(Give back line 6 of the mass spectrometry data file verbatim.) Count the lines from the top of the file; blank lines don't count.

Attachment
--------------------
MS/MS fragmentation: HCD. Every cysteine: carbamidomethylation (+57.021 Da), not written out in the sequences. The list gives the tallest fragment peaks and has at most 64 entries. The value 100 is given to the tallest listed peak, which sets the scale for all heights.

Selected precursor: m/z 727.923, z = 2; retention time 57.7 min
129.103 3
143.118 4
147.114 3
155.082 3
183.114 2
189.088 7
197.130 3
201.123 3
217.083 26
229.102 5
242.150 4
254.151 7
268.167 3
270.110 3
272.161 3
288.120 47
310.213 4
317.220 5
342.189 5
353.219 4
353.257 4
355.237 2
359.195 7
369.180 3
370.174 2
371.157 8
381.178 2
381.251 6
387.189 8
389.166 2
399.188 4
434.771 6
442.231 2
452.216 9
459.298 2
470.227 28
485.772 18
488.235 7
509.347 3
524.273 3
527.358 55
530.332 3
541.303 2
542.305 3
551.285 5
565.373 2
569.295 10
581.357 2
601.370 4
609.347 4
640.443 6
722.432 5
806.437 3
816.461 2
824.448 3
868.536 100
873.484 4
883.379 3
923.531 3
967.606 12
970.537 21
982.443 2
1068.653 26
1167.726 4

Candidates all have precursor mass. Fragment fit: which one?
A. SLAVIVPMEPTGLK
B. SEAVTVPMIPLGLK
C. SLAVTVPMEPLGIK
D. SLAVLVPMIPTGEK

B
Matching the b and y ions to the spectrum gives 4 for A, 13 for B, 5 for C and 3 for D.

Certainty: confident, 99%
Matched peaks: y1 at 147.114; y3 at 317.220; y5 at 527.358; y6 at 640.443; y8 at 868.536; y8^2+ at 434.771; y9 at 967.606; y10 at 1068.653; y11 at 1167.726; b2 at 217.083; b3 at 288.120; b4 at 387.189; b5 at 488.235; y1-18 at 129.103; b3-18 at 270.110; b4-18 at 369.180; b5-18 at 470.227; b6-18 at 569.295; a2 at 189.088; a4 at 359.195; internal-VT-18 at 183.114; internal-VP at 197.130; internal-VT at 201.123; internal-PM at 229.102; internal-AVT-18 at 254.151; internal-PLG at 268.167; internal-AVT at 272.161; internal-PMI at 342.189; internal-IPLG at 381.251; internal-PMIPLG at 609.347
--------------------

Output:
155.082 3